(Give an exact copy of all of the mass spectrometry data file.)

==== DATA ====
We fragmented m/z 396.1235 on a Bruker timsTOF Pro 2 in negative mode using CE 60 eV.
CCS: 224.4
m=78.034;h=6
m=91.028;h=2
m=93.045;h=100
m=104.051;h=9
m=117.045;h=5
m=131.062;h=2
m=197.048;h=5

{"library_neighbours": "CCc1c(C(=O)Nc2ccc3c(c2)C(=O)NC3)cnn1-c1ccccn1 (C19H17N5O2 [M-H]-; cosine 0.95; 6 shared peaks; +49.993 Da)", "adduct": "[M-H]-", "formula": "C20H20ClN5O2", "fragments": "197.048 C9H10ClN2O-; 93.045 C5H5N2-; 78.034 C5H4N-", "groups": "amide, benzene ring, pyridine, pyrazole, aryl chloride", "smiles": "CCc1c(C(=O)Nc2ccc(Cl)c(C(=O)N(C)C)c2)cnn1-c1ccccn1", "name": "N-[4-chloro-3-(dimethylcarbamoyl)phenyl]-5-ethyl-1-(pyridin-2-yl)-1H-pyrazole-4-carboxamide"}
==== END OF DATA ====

We fragmented m/z 396.1235 on a Bruker timsTOF Pro 2 in negative mode using CE 60 eV.
CCS: 224.4
m=78.034;h=6
m=91.028;h=2
m=93.045;h=100
m=104.051;h=9
m=117.045;h=5
m=131.062;h=2
m=197.048;h=5

{"library_neighbours": "CCc1c(C(=O)Nc2ccc3c(c2)C(=O)NC3)cnn1-c1ccccn1 (C19H17N5O2 [M-H]-; cosine 0.95; 6 shared peaks; +49.993 Da)", "adduct": "[M-H]-", "formula": "C20H20ClN5O2", "fragments": "197.048 C9H10ClN2O-; 93.045 C5H5N2-; 78.034 C5H4N-", "groups": "amide, benzene ring, pyridine, pyrazole, aryl chloride", "smiles": "CCc1c(C(=O)Nc2ccc(Cl)c(C(=O)N(C)C)c2)cnn1-c1ccccn1", "name": "N-[4-chloro-3-(dimethylcarbamoyl)phenyl]-5-ethyl-1-(pyridin-2-yl)-1H-pyrazole-4-carboxamide"}